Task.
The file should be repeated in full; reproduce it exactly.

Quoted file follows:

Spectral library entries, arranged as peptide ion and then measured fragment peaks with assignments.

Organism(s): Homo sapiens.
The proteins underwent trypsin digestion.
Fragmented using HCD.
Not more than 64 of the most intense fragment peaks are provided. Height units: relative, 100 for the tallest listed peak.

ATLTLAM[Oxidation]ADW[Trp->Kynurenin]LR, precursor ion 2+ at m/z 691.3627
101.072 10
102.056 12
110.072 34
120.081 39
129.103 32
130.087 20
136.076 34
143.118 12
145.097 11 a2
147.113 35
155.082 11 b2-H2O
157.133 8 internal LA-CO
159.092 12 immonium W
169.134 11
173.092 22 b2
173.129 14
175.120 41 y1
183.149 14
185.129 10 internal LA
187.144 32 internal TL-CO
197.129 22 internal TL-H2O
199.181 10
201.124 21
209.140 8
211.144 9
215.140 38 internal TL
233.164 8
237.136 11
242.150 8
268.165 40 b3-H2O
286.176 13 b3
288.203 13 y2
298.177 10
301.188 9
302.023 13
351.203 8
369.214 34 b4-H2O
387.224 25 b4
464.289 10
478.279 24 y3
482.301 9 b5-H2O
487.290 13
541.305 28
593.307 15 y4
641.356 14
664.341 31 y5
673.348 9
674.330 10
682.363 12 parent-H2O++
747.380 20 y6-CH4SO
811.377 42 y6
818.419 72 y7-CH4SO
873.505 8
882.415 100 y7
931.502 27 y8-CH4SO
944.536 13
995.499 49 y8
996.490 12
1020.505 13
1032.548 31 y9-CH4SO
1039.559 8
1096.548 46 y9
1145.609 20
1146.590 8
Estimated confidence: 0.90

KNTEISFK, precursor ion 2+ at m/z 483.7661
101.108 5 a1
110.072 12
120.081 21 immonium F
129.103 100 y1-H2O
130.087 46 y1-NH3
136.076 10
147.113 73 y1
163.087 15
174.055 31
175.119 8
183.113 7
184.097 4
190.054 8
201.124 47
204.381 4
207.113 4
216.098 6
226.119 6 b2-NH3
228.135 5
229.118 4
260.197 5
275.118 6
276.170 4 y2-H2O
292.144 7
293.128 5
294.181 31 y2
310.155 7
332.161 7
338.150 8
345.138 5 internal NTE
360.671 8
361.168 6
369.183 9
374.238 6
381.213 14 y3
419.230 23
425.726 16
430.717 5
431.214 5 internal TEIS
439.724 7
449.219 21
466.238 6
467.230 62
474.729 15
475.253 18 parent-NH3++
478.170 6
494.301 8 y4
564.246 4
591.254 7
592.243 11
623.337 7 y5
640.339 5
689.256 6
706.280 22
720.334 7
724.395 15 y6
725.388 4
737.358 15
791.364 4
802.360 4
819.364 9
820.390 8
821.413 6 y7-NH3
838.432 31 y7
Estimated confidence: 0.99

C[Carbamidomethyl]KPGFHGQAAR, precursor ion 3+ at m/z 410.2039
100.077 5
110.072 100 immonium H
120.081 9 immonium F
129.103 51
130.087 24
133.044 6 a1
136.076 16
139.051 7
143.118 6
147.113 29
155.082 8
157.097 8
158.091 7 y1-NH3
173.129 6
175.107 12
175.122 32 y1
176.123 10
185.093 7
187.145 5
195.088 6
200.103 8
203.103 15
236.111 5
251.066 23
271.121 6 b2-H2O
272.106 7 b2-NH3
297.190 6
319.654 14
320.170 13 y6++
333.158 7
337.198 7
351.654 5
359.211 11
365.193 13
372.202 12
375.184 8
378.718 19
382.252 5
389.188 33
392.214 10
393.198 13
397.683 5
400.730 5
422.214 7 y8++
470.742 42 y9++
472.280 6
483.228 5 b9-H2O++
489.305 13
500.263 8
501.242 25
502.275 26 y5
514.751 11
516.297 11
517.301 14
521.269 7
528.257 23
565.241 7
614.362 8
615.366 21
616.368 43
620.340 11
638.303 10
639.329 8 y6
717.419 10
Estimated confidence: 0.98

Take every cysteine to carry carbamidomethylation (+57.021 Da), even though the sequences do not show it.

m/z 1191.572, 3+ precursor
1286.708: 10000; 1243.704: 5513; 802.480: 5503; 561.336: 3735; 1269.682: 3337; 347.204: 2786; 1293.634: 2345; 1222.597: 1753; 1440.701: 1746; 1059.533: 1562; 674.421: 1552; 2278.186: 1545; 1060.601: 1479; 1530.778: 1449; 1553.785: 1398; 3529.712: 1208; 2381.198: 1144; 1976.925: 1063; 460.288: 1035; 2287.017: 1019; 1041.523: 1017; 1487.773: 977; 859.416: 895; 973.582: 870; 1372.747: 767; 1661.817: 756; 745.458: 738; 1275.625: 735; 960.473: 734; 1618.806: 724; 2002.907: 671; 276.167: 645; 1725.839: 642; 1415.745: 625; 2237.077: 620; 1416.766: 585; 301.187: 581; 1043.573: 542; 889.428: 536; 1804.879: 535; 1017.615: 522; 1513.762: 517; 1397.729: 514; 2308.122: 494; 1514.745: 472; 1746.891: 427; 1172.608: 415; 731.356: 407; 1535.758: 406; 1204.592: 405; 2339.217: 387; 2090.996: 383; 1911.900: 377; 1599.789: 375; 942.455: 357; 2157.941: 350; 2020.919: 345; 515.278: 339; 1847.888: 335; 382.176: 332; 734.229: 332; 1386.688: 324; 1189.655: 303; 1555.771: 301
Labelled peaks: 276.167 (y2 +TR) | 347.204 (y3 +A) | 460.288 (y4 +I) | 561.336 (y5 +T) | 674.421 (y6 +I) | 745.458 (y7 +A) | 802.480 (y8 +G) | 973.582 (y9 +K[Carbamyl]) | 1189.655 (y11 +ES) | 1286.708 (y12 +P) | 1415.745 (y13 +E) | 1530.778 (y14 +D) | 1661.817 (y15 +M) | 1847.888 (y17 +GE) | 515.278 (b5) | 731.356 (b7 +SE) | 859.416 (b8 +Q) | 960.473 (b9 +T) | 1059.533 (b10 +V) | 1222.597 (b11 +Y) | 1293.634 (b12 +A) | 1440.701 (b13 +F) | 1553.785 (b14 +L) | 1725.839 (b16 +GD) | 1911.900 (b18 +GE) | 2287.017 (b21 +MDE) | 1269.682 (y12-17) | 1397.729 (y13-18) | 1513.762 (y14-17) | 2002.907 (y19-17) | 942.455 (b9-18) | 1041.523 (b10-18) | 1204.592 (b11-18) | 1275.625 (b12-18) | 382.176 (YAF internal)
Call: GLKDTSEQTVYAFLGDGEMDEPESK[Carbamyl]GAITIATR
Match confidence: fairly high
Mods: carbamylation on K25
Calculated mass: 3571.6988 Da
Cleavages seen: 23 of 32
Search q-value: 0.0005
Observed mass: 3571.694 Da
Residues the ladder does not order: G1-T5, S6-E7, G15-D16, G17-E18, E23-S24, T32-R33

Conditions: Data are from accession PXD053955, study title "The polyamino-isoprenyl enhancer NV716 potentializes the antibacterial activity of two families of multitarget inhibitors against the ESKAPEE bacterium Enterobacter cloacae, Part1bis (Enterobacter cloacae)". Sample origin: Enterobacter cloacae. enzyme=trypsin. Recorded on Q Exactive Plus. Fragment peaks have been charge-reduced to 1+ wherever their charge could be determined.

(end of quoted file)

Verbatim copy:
Spectral library entries, arranged as peptide ion and then measured fragment peaks with assignments.

Organism(s): Homo sapiens.
The proteins underwent trypsin digestion.
Fragmented using HCD.
Not more than 64 of the most intense fragment peaks are provided. Height units: relative, 100 for the tallest listed peak.

ATLTLAM[Oxidation]ADW[Trp->Kynurenin]LR, precursor ion 2+ at m/z 691.3627
101.072 10
102.056 12
110.072 34
120.081 39
129.103 32
130.087 20
136.076 34
143.118 12
145.097 11 a2
147.113 35
155.082 11 b2-H2O
157.133 8 internal LA-CO
159.092 12 immonium W
169.134 11
173.092 22 b2
173.129 14
175.120 41 y1
183.149 14
185.129 10 internal LA
187.144 32 internal TL-CO
197.129 22 internal TL-H2O
199.181 10
201.124 21
209.140 8
211.144 9
215.140 38 internal TL
233.164 8
237.136 11
242.150 8
268.165 40 b3-H2O
286.176 13 b3
288.203 13 y2
298.177 10
301.188 9
302.023 13
351.203 8
369.214 34 b4-H2O
387.224 25 b4
464.289 10
478.279 24 y3
482.301 9 b5-H2O
487.290 13
541.305 28
593.307 15 y4
641.356 14
664.341 31 y5
673.348 9
674.330 10
682.363 12 parent-H2O++
747.380 20 y6-CH4SO
811.377 42 y6
818.419 72 y7-CH4SO
873.505 8
882.415 100 y7
931.502 27 y8-CH4SO
944.536 13
995.499 49 y8
996.490 12
1020.505 13
1032.548 31 y9-CH4SO
1039.559 8
1096.548 46 y9
1145.609 20
1146.590 8
Estimated confidence: 0.90

KNTEISFK, precursor ion 2+ at m/z 483.7661
101.108 5 a1
110.072 12
120.081 21 immonium F
129.103 100 y1-H2O
130.087 46 y1-NH3
136.076 10
147.113 73 y1
163.087 15
174.055 31
175.119 8
183.113 7
184.097 4
190.054 8
201.124 47
204.381 4
207.113 4
216.098 6
226.119 6 b2-NH3
228.135 5
229.118 4
260.197 5
275.118 6
276.170 4 y2-H2O
292.144 7
293.128 5
294.181 31 y2
310.155 7
332.161 7
338.150 8
345.138 5 internal NTE
360.671 8
361.168 6
369.183 9
374.238 6
381.213 14 y3
419.230 23
425.726 16
430.717 5
431.214 5 internal TEIS
439.724 7
449.219 21
466.238 6
467.230 62
474.729 15
475.253 18 parent-NH3++
478.170 6
494.301 8 y4
564.246 4
591.254 7
592.243 11
623.337 7 y5
640.339 5
689.256 6
706.280 22
720.334 7
724.395 15 y6
725.388 4
737.358 15
791.364 4
802.360 4
819.364 9
820.390 8
821.413 6 y7-NH3
838.432 31 y7
Estimated confidence: 0.99

C[Carbamidomethyl]KPGFHGQAAR, precursor ion 3+ at m/z 410.2039
100.077 5
110.072 100 immonium H
120.081 9 immonium F
129.103 51
130.087 24
133.044 6 a1
136.076 16
139.051 7
143.118 6
147.113 29
155.082 8
157.097 8
158.091 7 y1-NH3
173.129 6
175.107 12
175.122 32 y1
176.123 10
185.093 7
187.145 5
195.088 6
200.103 8
203.103 15
236.111 5
251.066 23
271.121 6 b2-H2O
272.106 7 b2-NH3
297.190 6
319.654 14
320.170 13 y6++
333.158 7
337.198 7
351.654 5
359.211 11
365.193 13
372.202 12
375.184 8
378.718 19
382.252 5
389.188 33
392.214 10
393.198 13
397.683 5
400.730 5
422.214 7 y8++
470.742 42 y9++
472.280 6
483.228 5 b9-H2O++
489.305 13
500.263 8
501.242 25
502.275 26 y5
514.751 11
516.297 11
517.301 14
521.269 7
528.257 23
565.241 7
614.362 8
615.366 21
616.368 43
620.340 11
638.303 10
639.329 8 y6
717.419 10
Estimated confidence: 0.98

Take every cysteine to carry carbamidomethylation (+57.021 Da), even though the sequences do not show it.

m/z 1191.572, 3+ precursor
1286.708: 10000; 1243.704: 5513; 802.480: 5503; 561.336: 3735; 1269.682: 3337; 347.204: 2786; 1293.634: 2345; 1222.597: 1753; 1440.701: 1746; 1059.533: 1562; 674.421: 1552; 2278.186: 1545; 1060.601: 1479; 1530.778: 1449; 1553.785: 1398; 3529.712: 1208; 2381.198: 1144; 1976.925: 1063; 460.288: 1035; 2287.017: 1019; 1041.523: 1017; 1487.773: 977; 859.416: 895; 973.582: 870; 1372.747: 767; 1661.817: 756; 745.458: 738; 1275.625: 735; 960.473: 734; 1618.806: 724; 2002.907: 671; 276.167: 645; 1725.839: 642; 1415.745: 625; 2237.077: 620; 1416.766: 585; 301.187: 581; 1043.573: 542; 889.428: 536; 1804.879: 535; 1017.615: 522; 1513.762: 517; 1397.729: 514; 2308.122: 494; 1514.745: 472; 1746.891: 427; 1172.608: 415; 731.356: 407; 1535.758: 406; 1204.592: 405; 2339.217: 387; 2090.996: 383; 1911.900: 377; 1599.789: 375; 942.455: 357; 2157.941: 350; 2020.919: 345; 515.278: 339; 1847.888: 335; 382.176: 332; 734.229: 332; 1386.688: 324; 1189.655: 303; 1555.771: 301
Labelled peaks: 276.167 (y2 +TR) | 347.204 (y3 +A) | 460.288 (y4 +I) | 561.336 (y5 +T) | 674.421 (y6 +I) | 745.458 (y7 +A) | 802.480 (y8 +G) | 973.582 (y9 +K[Carbamyl]) | 1189.655 (y11 +ES) | 1286.708 (y12 +P) | 1415.745 (y13 +E) | 1530.778 (y14 +D) | 1661.817 (y15 +M) | 1847.888 (y17 +GE) | 515.278 (b5) | 731.356 (b7 +SE) | 859.416 (b8 +Q) | 960.473 (b9 +T) | 1059.533 (b10 +V) | 1222.597 (b11 +Y) | 1293.634 (b12 +A) | 1440.701 (b13 +F) | 1553.785 (b14 +L) | 1725.839 (b16 +GD) | 1911.900 (b18 +GE) | 2287.017 (b21 +MDE) | 1269.682 (y12-17) | 1397.729 (y13-18) | 1513.762 (y14-17) | 2002.907 (y19-17) | 942.455 (b9-18) | 1041.523 (b10-18) | 1204.592 (b11-18) | 1275.625 (b12-18) | 382.176 (YAF internal)
Call: GLKDTSEQTVYAFLGDGEMDEPESK[Carbamyl]GAITIATR
Match confidence: fairly high
Mods: carbamylation on K25
Calculated mass: 3571.6988 Da
Cleavages seen: 23 of 32
Search q-value: 0.0005
Observed mass: 3571.694 Da
Residues the ladder does not order: G1-T5, S6-E7, G15-D16, G17-E18, E23-S24, T32-R33

Conditions: Data are from accession PXD053955, study title "The polyamino-isoprenyl enhancer NV716 potentializes the antibacterial activity of two families of multitarget inhibitors against the ESKAPEE bacterium Enterobacter cloacae, Part1bis (Enterobacter cloacae)". Sample origin: Enterobacter cloacae. enzyme=trypsin. Recorded on Q Exactive Plus. Fragment peaks have been charge-reduced to 1+ wherever their charge could be determined.